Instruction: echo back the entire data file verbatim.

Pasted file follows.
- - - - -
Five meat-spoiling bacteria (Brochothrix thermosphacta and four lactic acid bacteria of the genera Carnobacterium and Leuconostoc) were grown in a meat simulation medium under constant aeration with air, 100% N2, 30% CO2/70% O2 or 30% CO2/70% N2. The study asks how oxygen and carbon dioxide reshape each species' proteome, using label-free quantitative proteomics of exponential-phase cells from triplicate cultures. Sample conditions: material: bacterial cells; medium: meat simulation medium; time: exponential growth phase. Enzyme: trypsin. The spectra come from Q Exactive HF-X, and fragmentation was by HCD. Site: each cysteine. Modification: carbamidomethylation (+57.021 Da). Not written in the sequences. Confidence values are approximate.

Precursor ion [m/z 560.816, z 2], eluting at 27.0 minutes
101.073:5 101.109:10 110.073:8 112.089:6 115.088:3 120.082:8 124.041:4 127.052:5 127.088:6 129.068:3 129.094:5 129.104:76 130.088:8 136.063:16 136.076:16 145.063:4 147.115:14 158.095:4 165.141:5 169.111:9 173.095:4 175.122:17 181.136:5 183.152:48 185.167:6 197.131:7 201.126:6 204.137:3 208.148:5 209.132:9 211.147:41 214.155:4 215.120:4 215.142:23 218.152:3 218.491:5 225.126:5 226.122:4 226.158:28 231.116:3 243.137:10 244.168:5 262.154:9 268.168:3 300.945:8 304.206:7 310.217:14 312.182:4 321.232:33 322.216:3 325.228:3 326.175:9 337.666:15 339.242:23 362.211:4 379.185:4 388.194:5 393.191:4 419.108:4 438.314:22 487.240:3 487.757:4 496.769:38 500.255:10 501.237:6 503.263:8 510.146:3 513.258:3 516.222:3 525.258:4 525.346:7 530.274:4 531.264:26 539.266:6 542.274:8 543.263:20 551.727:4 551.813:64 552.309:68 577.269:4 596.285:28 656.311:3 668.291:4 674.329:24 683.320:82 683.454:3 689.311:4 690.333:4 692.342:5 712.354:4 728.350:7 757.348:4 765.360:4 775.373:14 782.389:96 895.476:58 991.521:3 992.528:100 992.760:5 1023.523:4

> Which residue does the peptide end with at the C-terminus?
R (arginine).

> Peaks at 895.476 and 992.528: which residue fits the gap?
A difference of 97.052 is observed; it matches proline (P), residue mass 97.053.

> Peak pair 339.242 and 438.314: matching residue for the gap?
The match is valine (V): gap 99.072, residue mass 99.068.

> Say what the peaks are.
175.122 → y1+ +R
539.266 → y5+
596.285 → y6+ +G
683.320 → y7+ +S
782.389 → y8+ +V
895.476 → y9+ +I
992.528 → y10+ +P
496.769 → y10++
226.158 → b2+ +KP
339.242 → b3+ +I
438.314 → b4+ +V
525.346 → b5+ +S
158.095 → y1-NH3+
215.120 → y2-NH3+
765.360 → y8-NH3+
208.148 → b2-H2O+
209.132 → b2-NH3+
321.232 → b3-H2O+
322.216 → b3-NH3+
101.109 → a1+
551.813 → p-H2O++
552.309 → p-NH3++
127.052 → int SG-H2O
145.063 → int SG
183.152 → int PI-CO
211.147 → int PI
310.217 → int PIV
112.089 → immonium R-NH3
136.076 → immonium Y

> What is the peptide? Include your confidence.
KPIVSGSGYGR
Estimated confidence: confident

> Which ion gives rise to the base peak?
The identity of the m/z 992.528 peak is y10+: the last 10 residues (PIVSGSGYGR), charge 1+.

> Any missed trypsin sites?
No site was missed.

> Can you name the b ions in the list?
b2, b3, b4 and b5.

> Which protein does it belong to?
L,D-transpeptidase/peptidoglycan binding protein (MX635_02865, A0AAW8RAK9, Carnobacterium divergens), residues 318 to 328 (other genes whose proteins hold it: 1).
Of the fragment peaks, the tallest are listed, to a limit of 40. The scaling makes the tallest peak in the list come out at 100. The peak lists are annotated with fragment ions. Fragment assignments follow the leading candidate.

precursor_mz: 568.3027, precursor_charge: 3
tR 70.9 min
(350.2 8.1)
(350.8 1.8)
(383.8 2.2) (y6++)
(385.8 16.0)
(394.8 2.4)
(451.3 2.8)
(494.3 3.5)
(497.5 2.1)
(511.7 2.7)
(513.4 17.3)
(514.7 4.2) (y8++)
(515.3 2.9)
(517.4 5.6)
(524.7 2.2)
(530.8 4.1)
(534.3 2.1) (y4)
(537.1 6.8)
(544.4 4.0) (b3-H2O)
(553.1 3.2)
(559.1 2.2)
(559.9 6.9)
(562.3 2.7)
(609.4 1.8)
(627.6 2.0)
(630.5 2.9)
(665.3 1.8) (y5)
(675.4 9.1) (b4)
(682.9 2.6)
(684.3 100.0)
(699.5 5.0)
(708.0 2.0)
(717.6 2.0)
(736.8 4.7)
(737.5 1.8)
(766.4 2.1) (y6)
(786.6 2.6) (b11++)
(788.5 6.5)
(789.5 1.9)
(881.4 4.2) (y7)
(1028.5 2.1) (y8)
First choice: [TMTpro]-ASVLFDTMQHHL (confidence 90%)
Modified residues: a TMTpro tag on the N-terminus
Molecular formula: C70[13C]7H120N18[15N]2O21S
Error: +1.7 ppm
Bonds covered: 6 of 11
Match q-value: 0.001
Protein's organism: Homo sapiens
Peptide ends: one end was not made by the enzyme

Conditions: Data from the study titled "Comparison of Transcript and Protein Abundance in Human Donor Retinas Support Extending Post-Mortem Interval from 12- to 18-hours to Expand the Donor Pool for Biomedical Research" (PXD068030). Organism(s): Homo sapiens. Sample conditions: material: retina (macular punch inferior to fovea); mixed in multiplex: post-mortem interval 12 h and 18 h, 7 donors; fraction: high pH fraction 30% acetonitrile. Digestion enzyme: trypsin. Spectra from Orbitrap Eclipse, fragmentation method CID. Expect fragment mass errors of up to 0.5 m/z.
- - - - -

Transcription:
Five meat-spoiling bacteria (Brochothrix thermosphacta and four lactic acid bacteria of the genera Carnobacterium and Leuconostoc) were grown in a meat simulation medium under constant aeration with air, 100% N2, 30% CO2/70% O2 or 30% CO2/70% N2. The study asks how oxygen and carbon dioxide reshape each species' proteome, using label-free quantitative proteomics of exponential-phase cells from triplicate cultures. Sample conditions: material: bacterial cells; medium: meat simulation medium; time: exponential growth phase. Enzyme: trypsin. The spectra come from Q Exactive HF-X, and fragmentation was by HCD. Site: each cysteine. Modification: carbamidomethylation (+57.021 Da). Not written in the sequences. Confidence values are approximate.

Precursor ion [m/z 560.816, z 2], eluting at 27.0 minutes
101.073:5 101.109:10 110.073:8 112.089:6 115.088:3 120.082:8 124.041:4 127.052:5 127.088:6 129.068:3 129.094:5 129.104:76 130.088:8 136.063:16 136.076:16 145.063:4 147.115:14 158.095:4 165.141:5 169.111:9 173.095:4 175.122:17 181.136:5 183.152:48 185.167:6 197.131:7 201.126:6 204.137:3 208.148:5 209.132:9 211.147:41 214.155:4 215.120:4 215.142:23 218.152:3 218.491:5 225.126:5 226.122:4 226.158:28 231.116:3 243.137:10 244.168:5 262.154:9 268.168:3 300.945:8 304.206:7 310.217:14 312.182:4 321.232:33 322.216:3 325.228:3 326.175:9 337.666:15 339.242:23 362.211:4 379.185:4 388.194:5 393.191:4 419.108:4 438.314:22 487.240:3 487.757:4 496.769:38 500.255:10 501.237:6 503.263:8 510.146:3 513.258:3 516.222:3 525.258:4 525.346:7 530.274:4 531.264:26 539.266:6 542.274:8 543.263:20 551.727:4 551.813:64 552.309:68 577.269:4 596.285:28 656.311:3 668.291:4 674.329:24 683.320:82 683.454:3 689.311:4 690.333:4 692.342:5 712.354:4 728.350:7 757.348:4 765.360:4 775.373:14 782.389:96 895.476:58 991.521:3 992.528:100 992.760:5 1023.523:4

> Which residue does the peptide end with at the C-terminus?
R (arginine).

> Peaks at 895.476 and 992.528: which residue fits the gap?
A difference of 97.052 is observed; it matches proline (P), residue mass 97.053.

> Peak pair 339.242 and 438.314: matching residue for the gap?
The match is valine (V): gap 99.072, residue mass 99.068.

> Say what the peaks are.
175.122 → y1+ +R
539.266 → y5+
596.285 → y6+ +G
683.320 → y7+ +S
782.389 → y8+ +V
895.476 → y9+ +I
992.528 → y10+ +P
496.769 → y10++
226.158 → b2+ +KP
339.242 → b3+ +I
438.314 → b4+ +V
525.346 → b5+ +S
158.095 → y1-NH3+
215.120 → y2-NH3+
765.360 → y8-NH3+
208.148 → b2-H2O+
209.132 → b2-NH3+
321.232 → b3-H2O+
322.216 → b3-NH3+
101.109 → a1+
551.813 → p-H2O++
552.309 → p-NH3++
127.052 → int SG-H2O
145.063 → int SG
183.152 → int PI-CO
211.147 → int PI
310.217 → int PIV
112.089 → immonium R-NH3
136.076 → immonium Y

> What is the peptide? Include your confidence.
KPIVSGSGYGR
Estimated confidence: confident

> Which ion gives rise to the base peak?
The identity of the m/z 992.528 peak is y10+: the last 10 residues (PIVSGSGYGR), charge 1+.

> Any missed trypsin sites?
No site was missed.

> Can you name the b ions in the list?
b2, b3, b4 and b5.

> Which protein does it belong to?
L,D-transpeptidase/peptidoglycan binding protein (MX635_02865, A0AAW8RAK9, Carnobacterium divergens), residues 318 to 328 (other genes whose proteins hold it: 1).
Of the fragment peaks, the tallest are listed, to a limit of 40. The scaling makes the tallest peak in the list come out at 100. The peak lists are annotated with fragment ions. Fragment assignments follow the leading candidate.

precursor_mz: 568.3027, precursor_charge: 3
tR 70.9 min
(350.2 8.1)
(350.8 1.8)
(383.8 2.2) (y6++)
(385.8 16.0)
(394.8 2.4)
(451.3 2.8)
(494.3 3.5)
(497.5 2.1)
(511.7 2.7)
(513.4 17.3)
(514.7 4.2) (y8++)
(515.3 2.9)
(517.4 5.6)
(524.7 2.2)
(530.8 4.1)
(534.3 2.1) (y4)
(537.1 6.8)
(544.4 4.0) (b3-H2O)
(553.1 3.2)
(559.1 2.2)
(559.9 6.9)
(562.3 2.7)
(609.4 1.8)
(627.6 2.0)
(630.5 2.9)
(665.3 1.8) (y5)
(675.4 9.1) (b4)
(682.9 2.6)
(684.3 100.0)
(699.5 5.0)
(708.0 2.0)
(717.6 2.0)
(736.8 4.7)
(737.5 1.8)
(766.4 2.1) (y6)
(786.6 2.6) (b11++)
(788.5 6.5)
(789.5 1.9)
(881.4 4.2) (y7)
(1028.5 2.1) (y8)
First choice: [TMTpro]-ASVLFDTMQHHL (confidence 90%)
Modified residues: a TMTpro tag on the N-terminus
Molecular formula: C70[13C]7H120N18[15N]2O21S
Error: +1.7 ppm
Bonds covered: 6 of 11
Match q-value: 0.001
Protein's organism: Homo sapiens
Peptide ends: one end was not made by the enzyme

Conditions: Data from the study titled "Comparison of Transcript and Protein Abundance in Human Donor Retinas Support Extending Post-Mortem Interval from 12- to 18-hours to Expand the Donor Pool for Biomedical Research" (PXD068030). Organism(s): Homo sapiens. Sample conditions: material: retina (macular punch inferior to fovea); mixed in multiplex: post-mortem interval 12 h and 18 h, 7 donors; fraction: high pH fraction 30% acetonitrile. Digestion enzyme: trypsin. Spectra from Orbitrap Eclipse, fragmentation method CID. Expect fragment mass errors of up to 0.5 m/z.